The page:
That’s the problem with the current iterator interface. If you have an iterator that you don’t know when it is done until you try, then you basically have to use the awkward way I showed.


Here is a solution using Filter (which doesn’t appear to be documented)

type Agent

agents = [Agent(i,true) for i = 1:10];

agents[1].interacting = false
agents[5].interacting = false
agents[10].interacting = false

for agent in Filter(x->x.interacting,agents)
   println("I am agent ",, " and I am ", !agent.interacting ? "not " : "", "interacting")


Excellent. Thanks. Even mere mortals such as myself can make sense out of that.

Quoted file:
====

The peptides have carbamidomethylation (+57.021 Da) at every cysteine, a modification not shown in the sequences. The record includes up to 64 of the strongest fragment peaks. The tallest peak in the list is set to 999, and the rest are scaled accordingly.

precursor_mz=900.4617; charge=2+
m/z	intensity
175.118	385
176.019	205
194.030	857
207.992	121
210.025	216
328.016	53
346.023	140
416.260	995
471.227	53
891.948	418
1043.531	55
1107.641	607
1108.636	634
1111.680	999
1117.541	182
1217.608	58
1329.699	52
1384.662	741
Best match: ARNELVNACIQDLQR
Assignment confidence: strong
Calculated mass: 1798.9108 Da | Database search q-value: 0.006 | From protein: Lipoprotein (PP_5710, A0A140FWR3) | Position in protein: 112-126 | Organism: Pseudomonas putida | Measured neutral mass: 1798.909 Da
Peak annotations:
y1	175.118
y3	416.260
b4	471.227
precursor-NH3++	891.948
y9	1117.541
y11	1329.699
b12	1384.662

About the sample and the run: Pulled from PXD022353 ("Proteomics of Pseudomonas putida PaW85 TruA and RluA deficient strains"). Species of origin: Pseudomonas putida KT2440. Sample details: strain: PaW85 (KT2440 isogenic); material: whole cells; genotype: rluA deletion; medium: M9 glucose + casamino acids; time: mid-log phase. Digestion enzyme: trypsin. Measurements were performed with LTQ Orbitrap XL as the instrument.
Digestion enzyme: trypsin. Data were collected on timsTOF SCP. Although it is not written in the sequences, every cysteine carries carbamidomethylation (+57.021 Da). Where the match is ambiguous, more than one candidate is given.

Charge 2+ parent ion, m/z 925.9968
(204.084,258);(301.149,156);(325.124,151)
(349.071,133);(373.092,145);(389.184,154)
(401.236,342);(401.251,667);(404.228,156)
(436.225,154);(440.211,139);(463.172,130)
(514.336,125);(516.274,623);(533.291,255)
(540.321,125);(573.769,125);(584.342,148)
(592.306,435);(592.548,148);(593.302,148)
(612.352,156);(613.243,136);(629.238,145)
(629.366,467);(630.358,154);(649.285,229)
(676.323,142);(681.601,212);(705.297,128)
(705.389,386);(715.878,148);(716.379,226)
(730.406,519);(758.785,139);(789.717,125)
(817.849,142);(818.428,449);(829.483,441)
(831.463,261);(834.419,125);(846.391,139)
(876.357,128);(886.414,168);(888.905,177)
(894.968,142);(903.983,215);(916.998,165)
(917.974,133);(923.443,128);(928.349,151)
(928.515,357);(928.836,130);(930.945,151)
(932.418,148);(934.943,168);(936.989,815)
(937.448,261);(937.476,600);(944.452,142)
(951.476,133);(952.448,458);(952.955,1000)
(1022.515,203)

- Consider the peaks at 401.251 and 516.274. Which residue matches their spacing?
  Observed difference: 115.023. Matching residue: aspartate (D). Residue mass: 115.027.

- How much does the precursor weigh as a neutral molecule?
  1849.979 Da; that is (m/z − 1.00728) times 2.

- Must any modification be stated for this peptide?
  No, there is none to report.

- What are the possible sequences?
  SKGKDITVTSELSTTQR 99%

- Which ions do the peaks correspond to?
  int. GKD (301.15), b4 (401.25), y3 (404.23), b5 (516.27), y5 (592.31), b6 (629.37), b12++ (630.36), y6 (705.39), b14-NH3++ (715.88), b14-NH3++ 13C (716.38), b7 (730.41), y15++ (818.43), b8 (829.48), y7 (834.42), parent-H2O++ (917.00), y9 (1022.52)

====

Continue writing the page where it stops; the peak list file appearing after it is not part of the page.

Neat. There are surprisingly many undocumented gems in Julia still. The two solutions benchmark identically on my computer (I replaced the println with an array comprehension).


I have came across a few myself. Evidently, this particular issue is documented on github.


If you are interested, Jeff Bezanson’s PhD thesis (on his Github) has a section or two on an incrementally abstract agent iterator with the example of predatory-prey models.
@Christopher_Fisher: Found it. Section 3.3.1 - A Hierarchy of Dispatch


Thanks for the lead. That sounds potentially relevant to my project.


This is documented in 0.6 as Base.Iterators.filter (Note lowercase f).

On 0.5 and 0.6 one should use Compat.Iterators.filter instead of the undocumented implementation detail Filter.


Sorry, I can’t find it - I would have thougt it could be found on this page: ?


You’re right; for some reason this function is not documented. My mistake.